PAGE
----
A waqf (Arabic: وقف), also known as habous or mortmain property,
is an inalienable charitable endowment under Islamic law, which
typically involves donating a building, plot of land or other assets
Muslim religious or charitable purposes with no intention of
reclaiming the assets. The donated assets may be held by a
charitable trust. The person making such dedication is known as waqif,
a donor. In Ottoman Turkish law, and later under the British Mandate
of Palestine, the waqf was defined as usufruct State land (or
property) of which the State revenues are assured to pious
foundations. Although based on several hadiths and presenting
elements similar to practices from pre-Islamic cultures, it seems that
the specific full-fledged Islamic legal form of endowment called waqf
dates from the 9th century CE (see paragraph "History and location").
3 Islamic texts
4 Life cycle
4.1.4 Declaration of founding
5 History and location
6 Funding of schools and hospitals
7 Comparisons with trust law
8 See also
11 Further reading
12 External links
In Sunni jurisprudence, waqf, also spelled wakf (Arabic: وقف,
pronounced [ˈwɑqf]; plural أوقاف, awqāf; Turkish: vakıf )
is synonymous with ḥabs (also called ḥubs or ḥubus and commonly
rendered habous in French). Habs and similar terms are used mainly
Maliki jurists. In Twelver Shiism, ḥabs is a particular type
of waqf, in which the founder reserves the right to dispose of the
waqf property. The person making the grant is called al-waqif (or
al-muhabbis) while the endowed assests are called al-mawquf (or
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The term waqf literally means "confinement and prohibition" or causing
a thing to stop or stand still. The legal meaning of
to Imam Abu Hanifa, is the detention of a specific thing in the
ownership of waqf and the devoting of its profit or products "in
charity of poors or other good objects".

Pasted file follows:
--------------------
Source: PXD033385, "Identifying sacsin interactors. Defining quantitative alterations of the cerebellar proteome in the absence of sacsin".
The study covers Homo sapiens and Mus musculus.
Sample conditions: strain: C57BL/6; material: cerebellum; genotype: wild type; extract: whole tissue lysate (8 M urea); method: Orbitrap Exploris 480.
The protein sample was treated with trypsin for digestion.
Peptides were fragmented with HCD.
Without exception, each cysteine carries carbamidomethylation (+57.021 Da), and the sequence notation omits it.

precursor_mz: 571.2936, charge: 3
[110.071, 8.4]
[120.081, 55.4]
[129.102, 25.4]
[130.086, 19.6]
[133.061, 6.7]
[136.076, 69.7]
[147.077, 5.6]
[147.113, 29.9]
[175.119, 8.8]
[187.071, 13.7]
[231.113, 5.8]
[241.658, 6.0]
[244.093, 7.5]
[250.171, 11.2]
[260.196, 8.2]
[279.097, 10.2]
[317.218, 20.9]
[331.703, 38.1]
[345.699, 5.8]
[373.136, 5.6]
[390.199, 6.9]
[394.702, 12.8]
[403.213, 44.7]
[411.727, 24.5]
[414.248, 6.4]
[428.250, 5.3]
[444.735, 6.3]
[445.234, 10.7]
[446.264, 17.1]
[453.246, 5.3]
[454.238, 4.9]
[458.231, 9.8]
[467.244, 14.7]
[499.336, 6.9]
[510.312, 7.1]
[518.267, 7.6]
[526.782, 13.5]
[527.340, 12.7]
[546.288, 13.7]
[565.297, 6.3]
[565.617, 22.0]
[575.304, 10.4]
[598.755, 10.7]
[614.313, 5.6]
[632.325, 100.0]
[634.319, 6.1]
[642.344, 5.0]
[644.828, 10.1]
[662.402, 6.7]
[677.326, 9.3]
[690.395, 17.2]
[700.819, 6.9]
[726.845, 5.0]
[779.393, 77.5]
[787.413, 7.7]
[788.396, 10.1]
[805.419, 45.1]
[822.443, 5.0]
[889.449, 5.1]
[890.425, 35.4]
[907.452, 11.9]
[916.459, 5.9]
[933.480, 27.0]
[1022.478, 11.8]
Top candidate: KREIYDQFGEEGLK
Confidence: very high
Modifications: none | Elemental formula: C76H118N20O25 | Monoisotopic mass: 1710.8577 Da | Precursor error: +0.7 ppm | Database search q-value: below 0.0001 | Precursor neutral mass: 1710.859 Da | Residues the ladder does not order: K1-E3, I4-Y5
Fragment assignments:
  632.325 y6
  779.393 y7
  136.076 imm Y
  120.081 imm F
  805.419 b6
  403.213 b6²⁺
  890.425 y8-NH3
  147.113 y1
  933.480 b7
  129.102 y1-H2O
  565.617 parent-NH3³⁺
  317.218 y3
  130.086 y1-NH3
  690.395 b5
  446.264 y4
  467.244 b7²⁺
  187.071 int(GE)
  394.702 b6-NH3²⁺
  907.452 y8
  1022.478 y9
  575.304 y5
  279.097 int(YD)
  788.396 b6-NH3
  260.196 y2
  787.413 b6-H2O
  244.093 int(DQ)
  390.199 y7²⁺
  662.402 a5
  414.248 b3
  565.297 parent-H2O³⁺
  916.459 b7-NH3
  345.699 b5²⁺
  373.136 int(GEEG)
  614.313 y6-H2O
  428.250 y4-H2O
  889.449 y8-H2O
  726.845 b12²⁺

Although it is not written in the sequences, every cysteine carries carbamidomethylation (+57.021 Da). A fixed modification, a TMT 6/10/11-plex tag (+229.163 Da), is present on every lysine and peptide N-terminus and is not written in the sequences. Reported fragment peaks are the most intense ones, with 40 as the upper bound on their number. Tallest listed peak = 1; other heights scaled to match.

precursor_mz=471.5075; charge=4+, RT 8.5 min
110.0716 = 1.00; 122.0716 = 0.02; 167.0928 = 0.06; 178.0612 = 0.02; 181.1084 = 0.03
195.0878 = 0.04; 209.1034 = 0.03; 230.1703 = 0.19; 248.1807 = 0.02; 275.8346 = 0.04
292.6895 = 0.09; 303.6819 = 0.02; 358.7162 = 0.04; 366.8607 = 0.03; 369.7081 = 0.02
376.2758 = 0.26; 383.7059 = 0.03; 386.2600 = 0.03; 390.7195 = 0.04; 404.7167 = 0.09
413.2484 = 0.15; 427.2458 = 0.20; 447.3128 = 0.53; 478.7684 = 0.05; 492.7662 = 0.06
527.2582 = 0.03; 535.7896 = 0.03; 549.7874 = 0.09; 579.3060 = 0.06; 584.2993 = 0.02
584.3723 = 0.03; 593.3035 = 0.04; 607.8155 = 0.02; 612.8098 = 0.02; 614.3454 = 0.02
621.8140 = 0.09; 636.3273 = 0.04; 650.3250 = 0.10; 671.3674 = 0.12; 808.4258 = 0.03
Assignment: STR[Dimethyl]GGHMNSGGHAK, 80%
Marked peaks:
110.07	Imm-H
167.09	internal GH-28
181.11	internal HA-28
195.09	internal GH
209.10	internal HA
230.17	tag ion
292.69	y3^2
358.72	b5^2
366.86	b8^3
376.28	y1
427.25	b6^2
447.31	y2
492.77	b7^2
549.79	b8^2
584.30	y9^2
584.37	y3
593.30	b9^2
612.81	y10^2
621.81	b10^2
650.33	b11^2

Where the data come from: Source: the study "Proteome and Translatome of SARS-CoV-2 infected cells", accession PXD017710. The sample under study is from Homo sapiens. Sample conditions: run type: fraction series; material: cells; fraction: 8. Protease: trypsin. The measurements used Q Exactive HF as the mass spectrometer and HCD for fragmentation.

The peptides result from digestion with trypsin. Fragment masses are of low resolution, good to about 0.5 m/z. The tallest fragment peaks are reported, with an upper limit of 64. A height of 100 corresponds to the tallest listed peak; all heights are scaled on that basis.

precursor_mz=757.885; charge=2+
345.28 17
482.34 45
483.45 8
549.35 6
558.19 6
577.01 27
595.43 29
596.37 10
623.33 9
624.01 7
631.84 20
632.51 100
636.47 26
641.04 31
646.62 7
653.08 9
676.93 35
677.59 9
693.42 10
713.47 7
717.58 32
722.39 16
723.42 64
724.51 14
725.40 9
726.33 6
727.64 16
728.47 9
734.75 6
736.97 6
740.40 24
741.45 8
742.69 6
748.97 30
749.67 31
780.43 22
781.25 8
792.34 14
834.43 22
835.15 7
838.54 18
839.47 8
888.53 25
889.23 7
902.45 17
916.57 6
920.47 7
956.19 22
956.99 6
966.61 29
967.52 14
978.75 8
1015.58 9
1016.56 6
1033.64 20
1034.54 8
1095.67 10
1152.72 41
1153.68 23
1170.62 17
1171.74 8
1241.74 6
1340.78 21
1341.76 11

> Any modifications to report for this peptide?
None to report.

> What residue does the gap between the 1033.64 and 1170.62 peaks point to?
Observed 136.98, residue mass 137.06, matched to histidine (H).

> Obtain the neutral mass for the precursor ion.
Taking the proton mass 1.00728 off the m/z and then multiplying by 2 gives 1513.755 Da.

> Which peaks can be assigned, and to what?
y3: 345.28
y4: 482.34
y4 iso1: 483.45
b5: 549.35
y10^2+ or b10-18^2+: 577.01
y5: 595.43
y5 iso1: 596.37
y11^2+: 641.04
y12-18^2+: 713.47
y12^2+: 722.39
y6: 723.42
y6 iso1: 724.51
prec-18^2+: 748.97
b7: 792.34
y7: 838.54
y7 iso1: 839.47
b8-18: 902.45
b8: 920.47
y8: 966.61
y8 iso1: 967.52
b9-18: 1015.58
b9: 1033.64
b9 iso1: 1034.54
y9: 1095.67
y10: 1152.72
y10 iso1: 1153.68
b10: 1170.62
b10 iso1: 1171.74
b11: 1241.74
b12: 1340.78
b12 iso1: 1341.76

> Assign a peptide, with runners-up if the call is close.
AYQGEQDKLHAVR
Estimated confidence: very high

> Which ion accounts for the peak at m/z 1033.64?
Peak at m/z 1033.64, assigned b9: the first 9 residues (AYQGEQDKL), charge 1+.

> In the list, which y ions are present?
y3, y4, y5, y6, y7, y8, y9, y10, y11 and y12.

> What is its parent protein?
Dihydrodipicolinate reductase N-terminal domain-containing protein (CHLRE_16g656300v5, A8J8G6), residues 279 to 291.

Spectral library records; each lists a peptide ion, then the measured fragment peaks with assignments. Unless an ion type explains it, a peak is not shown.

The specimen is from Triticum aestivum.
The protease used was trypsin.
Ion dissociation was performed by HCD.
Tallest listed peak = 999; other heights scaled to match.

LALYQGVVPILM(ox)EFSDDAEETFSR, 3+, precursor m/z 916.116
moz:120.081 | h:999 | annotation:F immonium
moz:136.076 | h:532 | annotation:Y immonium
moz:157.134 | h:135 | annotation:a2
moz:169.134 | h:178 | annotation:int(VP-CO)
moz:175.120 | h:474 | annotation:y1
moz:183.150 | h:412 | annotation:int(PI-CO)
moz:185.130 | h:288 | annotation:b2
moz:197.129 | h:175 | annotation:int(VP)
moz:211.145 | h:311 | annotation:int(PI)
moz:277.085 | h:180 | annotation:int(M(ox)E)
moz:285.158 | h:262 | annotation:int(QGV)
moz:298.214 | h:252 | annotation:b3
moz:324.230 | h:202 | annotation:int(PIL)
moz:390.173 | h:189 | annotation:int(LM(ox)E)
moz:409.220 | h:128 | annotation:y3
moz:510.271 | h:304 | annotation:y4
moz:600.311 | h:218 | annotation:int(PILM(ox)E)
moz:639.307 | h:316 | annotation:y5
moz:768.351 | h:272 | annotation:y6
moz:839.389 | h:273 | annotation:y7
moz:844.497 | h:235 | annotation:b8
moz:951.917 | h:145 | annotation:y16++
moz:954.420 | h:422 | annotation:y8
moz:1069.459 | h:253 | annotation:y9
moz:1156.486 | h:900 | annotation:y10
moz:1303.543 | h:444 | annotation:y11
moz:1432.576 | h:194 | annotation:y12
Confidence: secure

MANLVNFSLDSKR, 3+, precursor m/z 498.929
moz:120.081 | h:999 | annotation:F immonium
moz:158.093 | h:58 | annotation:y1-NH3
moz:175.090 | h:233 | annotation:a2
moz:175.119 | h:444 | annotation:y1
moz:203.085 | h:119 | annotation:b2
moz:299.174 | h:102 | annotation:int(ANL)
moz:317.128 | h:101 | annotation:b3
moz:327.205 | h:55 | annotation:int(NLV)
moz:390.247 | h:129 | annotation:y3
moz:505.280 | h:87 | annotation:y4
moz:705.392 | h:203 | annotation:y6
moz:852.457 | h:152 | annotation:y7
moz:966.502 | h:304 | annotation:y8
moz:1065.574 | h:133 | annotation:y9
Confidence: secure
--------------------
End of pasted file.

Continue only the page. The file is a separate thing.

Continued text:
Abu Yusuf and
Waqf signifies the extinction of the
waqif's ownership in the thing dedicated and detention of all the
thing in the implied ownership of God, in such a manner that its
profits may revert to or be applied "for the benefit of
Bahaeddin Yediyıldız defines the waqf as a system which comprises
three elements: hayrat, akarat and waqf. Hayrat, the plural form of
hayr, means “goodnesses” and refers to the motivational factor
behind vakıf organization; akarat refers to corpus and literally
means ”real estates” implying revenue-generating sources, such as
markets (bedestens, arastas, hans, etc.), land, baths; and waqf, in
its narrow sense, is the institution(s) providing services as
committed in the vakıf deed such as madrasas, public kitchens
(imarets), karwansarays, mosques, libraries, etc.
There is no direct injunction of the Qur'an regarding Waqf, which is
derived from a number of hadiths (traditions of Muhammad). One says,
Umar Ibn Al-Khattab got land in Khaybar, so he
came to the prophet
Muhammad and asked him to advise him about it. The
Prophet said, 'If you like, make the property inalienable and give the
profit from it to charity.'" It goes on to say that
Umar gave it away
as alms, that the land itself would not be sold, inherited or donated.
He gave it away for the poor, the relatives, the slaves, the jihad,
the travelers and the guests. And it will not be held against him who
administers it if he consumes some of its yield in an appropriate
manner or feeds a friend who does not enrich himself by means of
In another hadith,
Muhammad said, "When a man dies, only three deeds
will survive him: continuing alms, profitable knowledge and a child
praying for him."[verification needed]
Islamic law puts several legal conditions on the process of
establishing a waqf.
A waqf is a contract, therefore the founder (called al-wāqif or
al-muḥabbis in Arabic) must be of the capacity to enter into a
contract. For this the founder must:
be an adult
be sound of mind
capable of handling financial affairs